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2009: THE YEAR THAT WAS
Richard O'Brien
December 24, 2009
NO OTHER SPORT IS AS THOROUGHLY DOCUMENTED AS NASCAR. Turn on the TV on race weekend and you'll be treated to an array of camera angles that put you smack in the middle of the action from the first practice laps to the smoke-filled victory burnouts. Tune in a scanner at the track and capture the driver-crew exchanges or log on to NASCAR.com at home for real-time data on every car. If it happens on the track, you're there. Of course, that's just half the story. The other half happens off the track, where the action's just as compelling. The following is a quick spin through the highlights and lowlights (and Kylelights) of the season that didn't make the stats.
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December 24, 2009

2009: The Year That Was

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KYLE II: GUITAR ZERO

AFTER WINNING the Federated Auto Parts 300 Nationwide race at Nashville Superspeedway on June 6, Kyle Busch arrived in Victory Lane, where he was presented with the race trophy, a one-of-a-kind hand-painted Gibson guitar. Apparently channeling his inner Pete Townshend, Busch immediately slammed the guitar on the ground, breaking it into pieces. Said the would-be rock star in a fire suit, "Everybody's [smashed a guitar] except race car drivers. Those sorry saps take it home in one piece. I'll break it up and share it with the team." Said Sam Bass, the artist who painted the guitar and was on hand in Victory Lane, "It was stunning, absolutely stunning to see that thing destroyed within seconds of him getting it."

SO RICKY BOBBY GETS IN NEXT YEAR?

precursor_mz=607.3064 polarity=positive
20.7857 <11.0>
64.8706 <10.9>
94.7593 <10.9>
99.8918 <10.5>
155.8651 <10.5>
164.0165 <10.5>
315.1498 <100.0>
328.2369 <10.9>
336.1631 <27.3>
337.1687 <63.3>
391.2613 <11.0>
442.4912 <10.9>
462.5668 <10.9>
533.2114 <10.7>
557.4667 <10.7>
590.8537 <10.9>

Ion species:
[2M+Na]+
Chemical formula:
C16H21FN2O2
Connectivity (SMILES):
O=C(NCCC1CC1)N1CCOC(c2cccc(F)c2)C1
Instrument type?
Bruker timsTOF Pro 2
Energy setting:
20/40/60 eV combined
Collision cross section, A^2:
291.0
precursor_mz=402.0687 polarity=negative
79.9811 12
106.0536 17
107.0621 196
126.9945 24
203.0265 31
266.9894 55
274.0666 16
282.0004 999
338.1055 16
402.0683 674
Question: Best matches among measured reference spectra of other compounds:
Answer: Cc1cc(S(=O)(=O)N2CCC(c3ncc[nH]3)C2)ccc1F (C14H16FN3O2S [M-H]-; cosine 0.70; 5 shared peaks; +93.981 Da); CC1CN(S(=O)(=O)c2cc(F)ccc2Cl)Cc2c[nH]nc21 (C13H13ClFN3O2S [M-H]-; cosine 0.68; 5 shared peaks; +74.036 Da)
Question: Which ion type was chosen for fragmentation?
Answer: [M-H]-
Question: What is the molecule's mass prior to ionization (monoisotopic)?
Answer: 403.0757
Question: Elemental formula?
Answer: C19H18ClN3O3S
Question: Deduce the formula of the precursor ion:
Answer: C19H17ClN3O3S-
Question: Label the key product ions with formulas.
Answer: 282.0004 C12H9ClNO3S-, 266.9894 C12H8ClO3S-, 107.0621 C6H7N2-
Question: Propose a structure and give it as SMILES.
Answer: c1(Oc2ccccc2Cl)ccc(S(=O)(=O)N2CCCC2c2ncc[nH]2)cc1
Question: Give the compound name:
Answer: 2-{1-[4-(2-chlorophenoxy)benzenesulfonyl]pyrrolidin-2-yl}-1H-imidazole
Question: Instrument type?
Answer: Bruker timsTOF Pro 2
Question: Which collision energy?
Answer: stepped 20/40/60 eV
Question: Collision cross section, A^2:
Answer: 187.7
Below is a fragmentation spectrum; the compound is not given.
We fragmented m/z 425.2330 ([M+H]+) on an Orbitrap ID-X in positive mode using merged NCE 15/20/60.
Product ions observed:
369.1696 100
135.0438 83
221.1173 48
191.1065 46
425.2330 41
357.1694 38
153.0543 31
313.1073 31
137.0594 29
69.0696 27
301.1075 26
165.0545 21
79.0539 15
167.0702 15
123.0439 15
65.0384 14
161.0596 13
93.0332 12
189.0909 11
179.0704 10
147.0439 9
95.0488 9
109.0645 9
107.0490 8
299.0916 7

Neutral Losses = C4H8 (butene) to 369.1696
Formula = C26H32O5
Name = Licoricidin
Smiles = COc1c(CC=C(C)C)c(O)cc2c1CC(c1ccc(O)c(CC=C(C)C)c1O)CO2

ON OCT. 14 the NASCAR Hall of Fame panel met at the Charlotte Convention Center to select the Hall's Charter Class. The five who will be installed shortly after the Hall opens on May 11 are NASCAR founder Bill France Sr.; his son Bill France Jr., who led the sport to national prominence; Junior Johnson (above), the larger-than-life driver who went on to win six Cup titles as an owner; the King, Richard Petty, who won a record 200 races; and seven-time champion driver Dale Earnhardt.

A REAL OLD PRO

ON JULY 19 at Portland International Raceway, Hershel McGriff drove to a 13th-place finish in the Bi-Mart Salute to the Troops 125, a Camping World West Series race. Hardly notable, you say, given that in his last outing on that track McGriff won the race. Of course that was in 1986, back when McGriff was a youngster of 58. McGriff's latest run at Portland came at age 81, making him the oldest driver in NASCAR history (surpassing his own benchmark, set when he last raced, at Fontana in 2002).

ONE LESS FOR THE ROAD

ON SEPT. 21, citing the downturn in the economy, whiskey maker Jack Daniel's announced that it would terminate its five-year sponsorship of the Richard Childress Racing team's number 07 car at the end of the 2009 season. Let's hope that doesn't leave RCR on the rocks in 2010.

FOR THAT YOU NEEDED A LIE DETECTOR?

AS A promotion for his sponsor, Burger King, Tony Stewart took part in a 50-minute Web show entitled The Truth About Tony, in which the driver was hooked up to a lie detector and asked a variety of questions, many of them submitted by fans. In the process it was scientifically established that Tony has done doughnuts on public property, does not like musical theater and has "gone commando" under his fire suit. And oh, yes, shockingly enough, he loves the Whopper. And that's no whopper.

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